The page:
Lessons Learned

Instructional Technology - International Education - Wellness

Tag: library

Designing a 21st Century School Library

I was fortunate to recently spend some time with Alanna Graboyes at the George C. Marshall High School library that opened this year as part of the overall school renovation. Alanna is the head librarian who teamed with administration and architects to design the new library. We recorded an episode for the Ed Tech Co-Op podcast and Alanna gave me a tour. As you can see below, I took many photographs. It might be helpful to review the photographs as you listen to the interview.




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Communicating One’s Library Collection


Sue Anderson, our librarian, continues to find creative ways to make our library a dynamic learning place for students and teachers. Her latest effort involved updating the staff as to the new materials added to the collection since the beginning of the school year.

Sue worked with her assistant to produce short slideshows posted to YouTube with images of the book covers. Sue then embedded the videos into an all staff email. One only has to select the thumbnail of the category of new materials to watch the slideshow in a pop up window. The videos also are playing on the display screen in the entrance area of the school so that students and parents can see the new materials. Seamless and easy.

Sue juggles managing collections for four languages so handling the communication to students and staff about updates is an important aspect of her job. Here is the Dutch collection slideshow to give you an idea of what the videos look like. The viewer can easily stop the slideshow and record the title to then reserve the book via our online catalog.

Your Library Web Site and Promotion of Your Subscriptions

online resources

Is your library Web site your “go to” place for student researchers? We constantly remind our students via our ICL lessons that Google searches are not the best way to find valid and helpful information. Especially in the elementary school, we want to provide our students a range of online databases and resources that give them a safe place to learn how to find information. With schools spending so much for online subscriptions it makes total sense to find ways to guide our students to use the databases.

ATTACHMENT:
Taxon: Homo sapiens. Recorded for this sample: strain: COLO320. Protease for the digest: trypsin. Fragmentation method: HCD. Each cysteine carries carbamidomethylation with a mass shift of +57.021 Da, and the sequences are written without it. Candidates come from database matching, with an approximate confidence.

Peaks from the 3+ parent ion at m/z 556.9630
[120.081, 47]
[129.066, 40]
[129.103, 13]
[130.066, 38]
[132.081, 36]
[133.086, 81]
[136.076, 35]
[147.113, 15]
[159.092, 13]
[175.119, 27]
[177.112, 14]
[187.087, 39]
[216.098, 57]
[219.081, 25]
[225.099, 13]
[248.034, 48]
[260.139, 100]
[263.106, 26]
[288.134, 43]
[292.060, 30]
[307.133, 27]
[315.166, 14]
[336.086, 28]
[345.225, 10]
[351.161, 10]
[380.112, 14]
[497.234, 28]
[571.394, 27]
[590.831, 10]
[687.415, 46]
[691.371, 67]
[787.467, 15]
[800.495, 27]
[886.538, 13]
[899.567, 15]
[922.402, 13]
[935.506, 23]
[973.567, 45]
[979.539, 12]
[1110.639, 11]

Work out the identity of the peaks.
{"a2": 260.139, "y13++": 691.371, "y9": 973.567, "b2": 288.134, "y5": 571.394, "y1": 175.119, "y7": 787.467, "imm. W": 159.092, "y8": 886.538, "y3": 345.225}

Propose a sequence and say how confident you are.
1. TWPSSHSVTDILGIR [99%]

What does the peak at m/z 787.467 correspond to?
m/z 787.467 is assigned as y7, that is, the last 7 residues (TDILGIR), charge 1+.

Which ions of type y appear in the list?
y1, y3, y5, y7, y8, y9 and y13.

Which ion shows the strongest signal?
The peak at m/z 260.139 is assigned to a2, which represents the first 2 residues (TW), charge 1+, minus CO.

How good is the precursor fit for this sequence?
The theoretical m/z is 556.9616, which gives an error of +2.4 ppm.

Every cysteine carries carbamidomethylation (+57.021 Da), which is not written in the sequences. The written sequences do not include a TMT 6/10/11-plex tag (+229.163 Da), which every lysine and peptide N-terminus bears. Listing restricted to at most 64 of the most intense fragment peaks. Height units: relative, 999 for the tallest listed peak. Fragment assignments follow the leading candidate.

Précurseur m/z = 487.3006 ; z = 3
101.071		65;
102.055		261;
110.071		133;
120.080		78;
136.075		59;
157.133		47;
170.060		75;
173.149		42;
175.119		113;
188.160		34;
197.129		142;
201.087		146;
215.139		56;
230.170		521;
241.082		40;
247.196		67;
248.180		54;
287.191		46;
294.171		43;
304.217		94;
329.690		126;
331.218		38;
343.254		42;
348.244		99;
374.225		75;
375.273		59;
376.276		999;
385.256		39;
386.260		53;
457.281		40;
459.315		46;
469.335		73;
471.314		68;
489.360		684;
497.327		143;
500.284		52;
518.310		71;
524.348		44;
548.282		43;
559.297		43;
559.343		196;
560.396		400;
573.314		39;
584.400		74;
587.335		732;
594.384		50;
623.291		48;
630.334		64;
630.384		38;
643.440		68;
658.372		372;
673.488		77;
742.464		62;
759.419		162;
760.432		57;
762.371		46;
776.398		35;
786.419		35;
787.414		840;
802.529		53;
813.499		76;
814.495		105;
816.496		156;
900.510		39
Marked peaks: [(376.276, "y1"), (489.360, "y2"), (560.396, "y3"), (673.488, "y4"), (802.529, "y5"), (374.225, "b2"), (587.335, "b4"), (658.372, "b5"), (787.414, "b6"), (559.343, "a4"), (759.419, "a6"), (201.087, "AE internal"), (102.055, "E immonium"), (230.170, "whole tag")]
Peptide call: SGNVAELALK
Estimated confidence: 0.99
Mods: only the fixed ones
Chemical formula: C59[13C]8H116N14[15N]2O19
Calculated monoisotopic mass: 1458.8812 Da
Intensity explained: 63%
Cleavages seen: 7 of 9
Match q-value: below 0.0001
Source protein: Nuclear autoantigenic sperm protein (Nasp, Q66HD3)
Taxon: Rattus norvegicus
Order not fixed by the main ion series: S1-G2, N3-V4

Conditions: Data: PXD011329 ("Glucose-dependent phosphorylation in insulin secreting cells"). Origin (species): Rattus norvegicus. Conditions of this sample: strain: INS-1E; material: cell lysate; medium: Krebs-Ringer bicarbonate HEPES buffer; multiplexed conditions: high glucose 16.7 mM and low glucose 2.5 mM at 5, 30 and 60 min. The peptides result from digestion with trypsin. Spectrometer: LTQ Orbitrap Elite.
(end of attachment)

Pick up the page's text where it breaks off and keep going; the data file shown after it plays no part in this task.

Thankfully we have an incredible librarian at the primary campus of Washington International School who not only manages a terrific library Web site but who also promotes the tools within the site. Sue Anderson, our librarian, keeps very busy with her staff managing a collection in four languages while also teaching our Information and Communication Literacies (ICL) curriculum. Sue annually promotes the library site and the databases during one of our Wednesday faculty PD meetings.

This year Sue included the following in her learning session:

  • A few of the Web sites need Flash so Sue had all the laptops on one of our carts updated with Flash telling teachers to not bring their laptops. The last thing anyone needed would be the disruption of teachers not able to access sections of Web sites due to a lack of a plug in.
  • A brief review of all the databases and some of their features. Sue provided a copy of her presentation in a handout that had space for teachers to take notes beside each presentation slide.
  • Sue provided plenty of time for teachers to explore the databases. She had them sit together by language so that they could share ideas as they reviewed the tools.
  • The handout packet also included a listing of the user names and passwords for all the online tools. Teachers also took time to fill out the exit survey to turn in at the end of the session. They were asked to put check marks by each of the tools that they currently use as well as by ones that they plan to use more fully with their students.

Look to review the Primary School Library Web site. Do note that the language pages are under development. I am working with our language teachers to populate those pages with educational sites for our students.

Library Orientation, Passwords, iPad Stories and Other Tips